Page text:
However, in 1147 she received a further, very important approval. Pope Eugene III, who was presiding at a Synod in Trier, read a text dictated by Hildegard presented to him by Archbishop Henry of Mainz. The pope authorized the mystic to write down her visions and to speak in public. From that moment Hildegard’s spiritual prestige continued to grow so that her contemporaries called her the “Teutonic prophetess.” This, dear friends, is the seal of an authentic experience of the Holy Spirit, the source of every charism: the person endowed with supernatural gifts never boasts of them, never flaunts them and, above all, shows complete obedience to the ecclesial authority. Every gift bestowed by the Holy Spirit is in fact intended for the edification of the Church and the Church, through her pastors, recognizes its authenticity.
I shall speak again next Wednesday about this great woman, this “prophetess” who also speaks with great timeliness to us today, with her courageous ability to discern the signs of the times, her love for creation, her medicine, her poetry, her music, which today has been reconstructed, her love for Christ and for His Church which was suffering in that period too, wounded also in that time by the sins of both priests and lay people, and far better loved as the Body of Christ.
Wednesday, September 8, 2010
Today I would like to take up and continue my reflection on Saint Hildegard of Bingen, an important female figure of the Middle Ages who was distinguished for her spiritual wisdom and the holiness of her life. Hildegard’s mystical visions resemble those of the Old Testament prophets: expressing herself in the cultural and religious categories of her time, she interpreted the Sacred Scriptures in the light of God, applying them to the various circumstances of life. Thus all those who heard her felt the need to live a consistent and committed Christian lifestyle.
In a letter to Saint Bernard, the mystic from the Rhineland [Hildegard] confesses: “The vision fascinates my whole being: I do not see with the eyes of the body but it appears to me in the spirit of the mysteries.... I recognize the deep meaning of what is expounded on in the Psalter, in the Gospels and in other books, which have been shown to me in the vision. This vision burns like a flame in my breast and in my soul and teaches me to understand the text profoundly” (Epistolarium pars prima I-XC: CCCM 91).
Hildegard’s mystical visions have a rich theological content. They refer to the principal events of salvation history, and use a language for the most part poetic and symbolic. For example, in her best known work, entitled Scivias, that is, “You know the ways,” she sums up in 35 visions the events of the history of salvation from the creation of the world to the end of time. With the characteristic traits of feminine sensitivity, Hildegard develops at the very heart of her work the theme of the mysterious marriage between God and humanity that is brought about in the Incarnation. On the tree of the Cross take place the nuptials of the Son of God with the Church, His Bride, filled with grace and the ability to give new children to God, in the love of the Holy Spirit (cf. Visio tertia: PL 197, 453c).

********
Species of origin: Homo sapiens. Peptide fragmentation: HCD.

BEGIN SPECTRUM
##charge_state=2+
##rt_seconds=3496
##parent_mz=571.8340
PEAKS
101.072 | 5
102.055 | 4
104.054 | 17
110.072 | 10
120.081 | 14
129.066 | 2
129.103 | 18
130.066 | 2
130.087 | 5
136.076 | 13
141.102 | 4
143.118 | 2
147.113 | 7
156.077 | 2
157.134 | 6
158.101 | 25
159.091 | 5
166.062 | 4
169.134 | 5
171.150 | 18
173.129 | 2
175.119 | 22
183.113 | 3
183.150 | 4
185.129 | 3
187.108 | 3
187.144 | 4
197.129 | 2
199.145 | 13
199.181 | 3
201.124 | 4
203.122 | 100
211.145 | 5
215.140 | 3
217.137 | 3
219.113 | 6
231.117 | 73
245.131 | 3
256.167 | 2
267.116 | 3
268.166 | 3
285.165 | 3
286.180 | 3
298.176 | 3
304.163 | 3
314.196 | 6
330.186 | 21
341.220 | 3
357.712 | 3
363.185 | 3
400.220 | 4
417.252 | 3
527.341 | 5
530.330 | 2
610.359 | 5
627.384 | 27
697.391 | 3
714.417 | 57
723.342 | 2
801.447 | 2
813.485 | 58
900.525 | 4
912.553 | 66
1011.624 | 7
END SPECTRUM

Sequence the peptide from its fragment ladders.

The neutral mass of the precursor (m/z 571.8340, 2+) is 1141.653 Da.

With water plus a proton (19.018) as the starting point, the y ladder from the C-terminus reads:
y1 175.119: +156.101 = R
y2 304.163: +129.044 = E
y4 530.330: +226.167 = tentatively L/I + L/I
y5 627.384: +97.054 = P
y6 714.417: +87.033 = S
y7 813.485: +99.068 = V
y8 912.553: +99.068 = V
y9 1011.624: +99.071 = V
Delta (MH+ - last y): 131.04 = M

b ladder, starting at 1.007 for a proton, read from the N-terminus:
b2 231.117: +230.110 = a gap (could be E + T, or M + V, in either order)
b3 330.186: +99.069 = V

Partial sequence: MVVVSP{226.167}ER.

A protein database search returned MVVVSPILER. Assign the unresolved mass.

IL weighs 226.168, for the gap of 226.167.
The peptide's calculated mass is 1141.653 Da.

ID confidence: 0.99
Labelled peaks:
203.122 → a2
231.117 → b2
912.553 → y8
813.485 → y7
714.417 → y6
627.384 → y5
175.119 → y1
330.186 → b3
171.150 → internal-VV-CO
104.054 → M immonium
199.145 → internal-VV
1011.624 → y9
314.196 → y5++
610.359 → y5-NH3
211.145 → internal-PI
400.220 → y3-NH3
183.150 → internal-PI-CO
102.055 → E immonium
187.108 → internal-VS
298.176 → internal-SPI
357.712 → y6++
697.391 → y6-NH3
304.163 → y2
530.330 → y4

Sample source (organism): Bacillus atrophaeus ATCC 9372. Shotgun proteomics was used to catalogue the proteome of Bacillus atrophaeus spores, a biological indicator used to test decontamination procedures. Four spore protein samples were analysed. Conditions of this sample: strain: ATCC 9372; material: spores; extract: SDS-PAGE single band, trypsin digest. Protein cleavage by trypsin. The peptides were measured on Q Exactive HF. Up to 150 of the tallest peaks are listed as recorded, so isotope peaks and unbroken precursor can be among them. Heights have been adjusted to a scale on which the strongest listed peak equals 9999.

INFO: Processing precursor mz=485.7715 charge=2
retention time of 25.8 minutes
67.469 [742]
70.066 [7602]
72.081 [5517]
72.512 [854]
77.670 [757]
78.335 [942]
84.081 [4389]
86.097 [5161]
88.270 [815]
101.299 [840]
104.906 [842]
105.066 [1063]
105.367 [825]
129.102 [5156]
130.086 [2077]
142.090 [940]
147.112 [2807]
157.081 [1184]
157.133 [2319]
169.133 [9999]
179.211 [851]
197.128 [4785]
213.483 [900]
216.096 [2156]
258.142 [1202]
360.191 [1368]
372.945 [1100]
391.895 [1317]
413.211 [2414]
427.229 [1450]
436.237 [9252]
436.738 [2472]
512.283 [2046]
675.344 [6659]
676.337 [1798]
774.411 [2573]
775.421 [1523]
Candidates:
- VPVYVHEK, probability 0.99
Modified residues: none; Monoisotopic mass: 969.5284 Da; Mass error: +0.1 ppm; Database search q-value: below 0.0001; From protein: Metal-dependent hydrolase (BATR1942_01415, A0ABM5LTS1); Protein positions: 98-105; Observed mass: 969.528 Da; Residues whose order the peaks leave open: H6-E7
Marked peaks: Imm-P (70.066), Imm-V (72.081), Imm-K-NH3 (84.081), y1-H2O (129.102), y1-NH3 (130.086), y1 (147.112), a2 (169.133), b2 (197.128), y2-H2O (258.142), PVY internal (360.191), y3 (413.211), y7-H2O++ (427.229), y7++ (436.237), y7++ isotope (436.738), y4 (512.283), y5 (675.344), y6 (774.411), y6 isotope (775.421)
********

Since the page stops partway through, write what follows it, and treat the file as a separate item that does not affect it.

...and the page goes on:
From these brief references we already see that theology too can receive a special contribution from women because they are able to talk about God and the mysteries of faith using their own particular intelligence and sensitivity. I therefore encourage all those who carry out this service to do it with a profound ecclesial spirit, nourishing their own reflection with prayer and looking to the great riches, not yet fully explored, of the medieval mystic tradition, especially that represented by luminous models such as Hildegard of Bingen.
The Rhenish mystic is also the author of other writings, two of which are particularly important since, like Scivias, they record her mystical visions: they are the Liber vitae meritorum (Book of the merits of life) and the Liber divinorum operum (Book of the divine works), also called De operatione Dei (Of the works of God). In the former she describes a unique and powerful vision of God who gives life to the cosmos with His power and His light. Hildegard stresses the deep relationship that exists between man and God and reminds us that the whole creation, of which man is the summit, receives life from the Trinity. The work is centered on the relationship between virtue and vice, which is why human beings must face the daily challenge of vice that distances them on their way towards God and of virtue that benefits them. The invitation is to distance themselves from evil in order to glorify God and, after a virtuous existence, enter the life that consists “wholly of joy.”